Obstruction of the nasopharyngeal airway due to hypertrophic adenoid tissue during a child's development is thought to impact their craniofacial and dental growth and development due to the patient's obligate mouth breathing. Previous studies have shown that mouth breathing due to airway obstruction tends to produce certain craniofacial and dentoalveolar characteristics, sometimes termed “adenoid face,” including an increased anterior facial height, retroclined upper and lower incisors, posterior crossbite, and open bite tendency.[1],[2] It has also been shown that when completed at an appropriate time in growth and development, removal of the adenoids and the subsequent change to nose breathing is able to completely or partially correct many of the characteristics otherwise requiring orthodontic intervention, including incisor retroclination and crossbite.[1],[3],[4],[5] If radiographic airway obstruction is potentially identified during orthodontic records, a referral can be made to the patient's physician for further evaluation. Referral should also be seriously considered if there is any indication that the patient may have other conditions such as obstructive sleep apnea or a history of snoring. While it has been documented that there appears to be a genetic basis for airway obstruction and the subsequent facial morphology,[6],[7],[8] limited research has been conducted on the prevalence of obstruction among patients of different racial backgrounds. The evidence thus far has indicated that there are differences in craniofacial characteristics between children with altered nasorespiratory function from different racial groups[9] and adult patients of different racial groups with obstructive sleep apnea.[10],[11],[12] A comparison of the airway linearly, in ratio, or the area between patients of different racial backgrounds has not been conducted, to our knowledge.

Airway obstruction due to hypertrophic adenoid tissue can be visible on the lateral cephalometric radiograph, which is taken routinely during orthodontic diagnostic records. While recent advances in imaging have allowed providers to view the airway in three dimensional, including cone-beam computed tomography (CBCT), the lateral cephalogram remains prevalent in both orthodontic records and airway analysis due to its relative cost-effectiveness and low, single dose of radiation.[13],[14] While data were unable to be found for private practitioners, a 2011 survey of postgraduate orthodontic programs in the United States found that only 18% of programs with a CBCT machine were using them for all patient records, with the remaining 82% taking a CBCT scan only in specific instances, such as craniofacial anomalies and impacted teeth.[15] In addition, in 2013, the American Academy of Oral and Maxillofacial Radiology published clinical recommendations for CBCT use in orthodontics, and airway assessment was not included in their recommendations for use.[16] Taking a lateral cephalometric radiograph is also an easier screening tool for nasopharynx obstruction in children compared to more invasive procedures, such as nasal endoscopy or videofluoroscopy,[14] and has even been shown to be as reliable as endoscopy.[17] Measurement of the adenoid-nasopharyngeal ratio (“A/N”), as described by Fujioka et al. in 1979,[18] and McNamara's line (Upper Pharynx, or “UP”), as described by McNamara in 1984,[19] have both been shown to be adequate tools for screening adenoid hypertrophy on lateral cephalometric radiographs[20],[21],[22],[23] even when compared to CBCT evaluation[24],[25] and magnetic resonance imaging.[26] Additional methods that have been recommended as reliable screening measures include two linear measurements (A1 and A2) described by Linder-Aronson and Henrikson in 1973[27] and an area measurement (“Ad area”) from Handelman and Osborne in 1974.[28],[29] Our hypothesis is that the prevalence of airway obstruction on lateral cephalometric radiographs is the same in both Caucasian and African-American patient populations.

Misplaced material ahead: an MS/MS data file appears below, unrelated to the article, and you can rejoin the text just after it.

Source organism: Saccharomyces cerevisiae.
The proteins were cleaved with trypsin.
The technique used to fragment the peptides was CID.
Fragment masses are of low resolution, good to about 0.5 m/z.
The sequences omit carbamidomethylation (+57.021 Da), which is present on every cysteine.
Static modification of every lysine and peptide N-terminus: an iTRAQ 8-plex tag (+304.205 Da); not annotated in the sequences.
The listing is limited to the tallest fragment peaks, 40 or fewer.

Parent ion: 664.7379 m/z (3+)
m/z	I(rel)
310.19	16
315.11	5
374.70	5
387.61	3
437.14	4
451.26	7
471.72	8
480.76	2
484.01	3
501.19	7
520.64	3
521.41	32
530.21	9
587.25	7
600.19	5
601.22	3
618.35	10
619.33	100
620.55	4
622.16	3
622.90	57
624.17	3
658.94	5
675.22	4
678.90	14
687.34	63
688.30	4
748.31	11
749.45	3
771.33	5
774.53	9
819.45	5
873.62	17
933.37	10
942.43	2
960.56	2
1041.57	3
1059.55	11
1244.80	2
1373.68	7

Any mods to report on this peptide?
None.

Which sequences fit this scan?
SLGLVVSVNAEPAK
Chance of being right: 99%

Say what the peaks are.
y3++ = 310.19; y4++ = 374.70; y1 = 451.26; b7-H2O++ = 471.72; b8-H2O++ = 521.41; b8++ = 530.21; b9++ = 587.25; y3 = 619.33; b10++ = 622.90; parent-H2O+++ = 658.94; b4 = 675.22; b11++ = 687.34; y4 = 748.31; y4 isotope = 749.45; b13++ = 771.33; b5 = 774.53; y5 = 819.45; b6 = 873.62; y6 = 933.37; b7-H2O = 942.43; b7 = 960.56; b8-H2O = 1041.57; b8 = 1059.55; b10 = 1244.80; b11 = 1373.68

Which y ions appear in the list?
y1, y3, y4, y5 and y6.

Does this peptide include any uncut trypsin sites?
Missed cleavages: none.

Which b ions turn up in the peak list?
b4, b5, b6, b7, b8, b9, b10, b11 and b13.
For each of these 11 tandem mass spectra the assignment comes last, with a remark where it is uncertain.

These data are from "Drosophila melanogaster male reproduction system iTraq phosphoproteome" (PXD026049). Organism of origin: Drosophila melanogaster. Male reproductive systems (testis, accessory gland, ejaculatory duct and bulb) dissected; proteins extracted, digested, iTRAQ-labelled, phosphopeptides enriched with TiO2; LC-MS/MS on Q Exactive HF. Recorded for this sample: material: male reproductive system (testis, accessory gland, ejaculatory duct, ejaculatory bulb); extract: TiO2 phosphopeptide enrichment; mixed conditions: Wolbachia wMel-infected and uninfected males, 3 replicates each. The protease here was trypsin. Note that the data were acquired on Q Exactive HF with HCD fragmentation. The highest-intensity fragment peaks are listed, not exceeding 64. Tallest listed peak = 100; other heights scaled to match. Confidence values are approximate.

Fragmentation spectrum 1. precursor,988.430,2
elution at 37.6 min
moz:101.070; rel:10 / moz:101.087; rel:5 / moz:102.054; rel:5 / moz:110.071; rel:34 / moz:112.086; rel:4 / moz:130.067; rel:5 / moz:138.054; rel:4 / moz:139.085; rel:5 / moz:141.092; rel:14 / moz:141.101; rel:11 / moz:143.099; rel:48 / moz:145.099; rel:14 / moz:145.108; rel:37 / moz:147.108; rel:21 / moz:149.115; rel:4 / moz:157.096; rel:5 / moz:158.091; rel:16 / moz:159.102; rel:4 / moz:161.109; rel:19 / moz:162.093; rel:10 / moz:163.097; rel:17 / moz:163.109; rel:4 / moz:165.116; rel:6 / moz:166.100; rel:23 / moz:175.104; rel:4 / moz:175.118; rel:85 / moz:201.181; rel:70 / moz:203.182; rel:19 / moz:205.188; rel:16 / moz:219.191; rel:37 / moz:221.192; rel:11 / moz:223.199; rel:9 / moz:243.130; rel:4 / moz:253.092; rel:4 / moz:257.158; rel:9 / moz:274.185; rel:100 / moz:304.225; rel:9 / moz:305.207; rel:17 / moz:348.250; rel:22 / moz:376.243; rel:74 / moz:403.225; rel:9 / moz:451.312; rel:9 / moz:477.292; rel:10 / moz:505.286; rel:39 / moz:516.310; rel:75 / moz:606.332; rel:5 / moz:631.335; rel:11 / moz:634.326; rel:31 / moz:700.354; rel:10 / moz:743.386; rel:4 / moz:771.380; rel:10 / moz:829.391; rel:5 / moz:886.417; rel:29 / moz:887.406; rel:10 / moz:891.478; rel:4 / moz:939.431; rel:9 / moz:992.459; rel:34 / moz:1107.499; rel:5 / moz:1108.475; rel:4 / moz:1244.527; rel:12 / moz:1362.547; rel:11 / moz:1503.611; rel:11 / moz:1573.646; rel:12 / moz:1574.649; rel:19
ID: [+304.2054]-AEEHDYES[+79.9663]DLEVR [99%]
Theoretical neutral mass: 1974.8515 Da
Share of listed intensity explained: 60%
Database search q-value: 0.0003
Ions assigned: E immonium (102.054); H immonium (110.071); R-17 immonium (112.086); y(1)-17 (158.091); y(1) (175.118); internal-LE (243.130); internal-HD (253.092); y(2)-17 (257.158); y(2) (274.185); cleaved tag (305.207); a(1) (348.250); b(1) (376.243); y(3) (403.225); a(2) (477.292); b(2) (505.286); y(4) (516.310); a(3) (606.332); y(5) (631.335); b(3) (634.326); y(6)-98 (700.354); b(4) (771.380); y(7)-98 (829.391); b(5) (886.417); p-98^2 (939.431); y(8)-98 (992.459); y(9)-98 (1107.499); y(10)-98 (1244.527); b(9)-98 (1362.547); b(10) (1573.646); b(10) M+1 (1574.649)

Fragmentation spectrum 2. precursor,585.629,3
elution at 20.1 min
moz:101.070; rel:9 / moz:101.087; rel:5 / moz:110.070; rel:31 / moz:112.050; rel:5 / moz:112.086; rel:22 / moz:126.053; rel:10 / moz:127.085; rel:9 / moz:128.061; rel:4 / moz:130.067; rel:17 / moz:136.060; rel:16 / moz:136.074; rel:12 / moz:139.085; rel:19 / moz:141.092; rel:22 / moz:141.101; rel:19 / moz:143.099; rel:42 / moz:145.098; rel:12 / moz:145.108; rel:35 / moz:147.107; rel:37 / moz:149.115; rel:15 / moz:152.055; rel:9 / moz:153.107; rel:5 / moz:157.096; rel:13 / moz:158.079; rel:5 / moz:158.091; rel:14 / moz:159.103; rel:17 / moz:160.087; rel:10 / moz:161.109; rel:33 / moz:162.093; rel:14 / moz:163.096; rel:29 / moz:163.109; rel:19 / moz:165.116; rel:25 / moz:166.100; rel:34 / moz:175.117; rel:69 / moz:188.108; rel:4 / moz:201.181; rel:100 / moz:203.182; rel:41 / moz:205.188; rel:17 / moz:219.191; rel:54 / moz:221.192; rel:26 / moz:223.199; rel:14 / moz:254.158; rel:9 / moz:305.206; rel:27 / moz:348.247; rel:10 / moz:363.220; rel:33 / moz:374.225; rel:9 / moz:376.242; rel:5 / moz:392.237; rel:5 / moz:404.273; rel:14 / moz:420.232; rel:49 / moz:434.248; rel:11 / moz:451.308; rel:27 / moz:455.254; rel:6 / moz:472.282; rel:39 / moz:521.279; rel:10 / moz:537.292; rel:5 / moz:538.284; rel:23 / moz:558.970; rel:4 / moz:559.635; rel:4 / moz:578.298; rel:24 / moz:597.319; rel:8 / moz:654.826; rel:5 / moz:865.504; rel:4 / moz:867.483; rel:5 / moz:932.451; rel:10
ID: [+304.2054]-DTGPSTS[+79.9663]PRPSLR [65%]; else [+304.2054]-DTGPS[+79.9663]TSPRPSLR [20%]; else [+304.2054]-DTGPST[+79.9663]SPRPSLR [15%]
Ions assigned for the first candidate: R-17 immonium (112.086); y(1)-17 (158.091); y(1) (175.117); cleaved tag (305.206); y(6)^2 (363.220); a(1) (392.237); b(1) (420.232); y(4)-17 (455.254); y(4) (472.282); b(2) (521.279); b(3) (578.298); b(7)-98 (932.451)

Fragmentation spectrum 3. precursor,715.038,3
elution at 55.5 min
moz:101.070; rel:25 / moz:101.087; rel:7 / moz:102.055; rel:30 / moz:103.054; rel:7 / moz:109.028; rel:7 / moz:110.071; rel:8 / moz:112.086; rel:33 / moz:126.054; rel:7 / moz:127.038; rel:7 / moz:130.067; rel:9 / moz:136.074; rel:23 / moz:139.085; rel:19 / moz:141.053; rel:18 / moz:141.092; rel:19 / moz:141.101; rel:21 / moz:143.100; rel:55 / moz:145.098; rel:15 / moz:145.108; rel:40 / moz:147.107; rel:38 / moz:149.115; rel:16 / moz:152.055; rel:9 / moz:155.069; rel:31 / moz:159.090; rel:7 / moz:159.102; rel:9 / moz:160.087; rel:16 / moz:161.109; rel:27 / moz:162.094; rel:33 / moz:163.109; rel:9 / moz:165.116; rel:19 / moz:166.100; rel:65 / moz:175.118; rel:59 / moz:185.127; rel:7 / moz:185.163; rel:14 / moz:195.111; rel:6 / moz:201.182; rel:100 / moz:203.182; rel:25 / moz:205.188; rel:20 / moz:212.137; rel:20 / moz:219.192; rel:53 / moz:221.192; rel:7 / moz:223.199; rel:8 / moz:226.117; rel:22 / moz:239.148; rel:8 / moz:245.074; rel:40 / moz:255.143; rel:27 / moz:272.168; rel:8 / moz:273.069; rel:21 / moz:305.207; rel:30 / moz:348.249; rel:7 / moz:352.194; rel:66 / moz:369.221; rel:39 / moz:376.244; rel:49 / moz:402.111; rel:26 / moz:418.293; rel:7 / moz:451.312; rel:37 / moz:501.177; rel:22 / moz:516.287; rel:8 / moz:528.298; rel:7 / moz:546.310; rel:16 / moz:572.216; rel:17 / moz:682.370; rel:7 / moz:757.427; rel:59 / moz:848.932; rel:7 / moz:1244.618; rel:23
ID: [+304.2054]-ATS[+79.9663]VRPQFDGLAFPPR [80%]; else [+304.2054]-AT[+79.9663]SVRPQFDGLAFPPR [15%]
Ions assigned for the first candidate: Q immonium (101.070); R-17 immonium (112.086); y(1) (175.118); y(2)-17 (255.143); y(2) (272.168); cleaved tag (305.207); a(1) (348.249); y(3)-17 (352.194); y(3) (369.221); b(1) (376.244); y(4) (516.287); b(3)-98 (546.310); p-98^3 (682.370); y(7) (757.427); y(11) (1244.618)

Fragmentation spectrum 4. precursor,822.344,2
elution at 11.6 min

Methods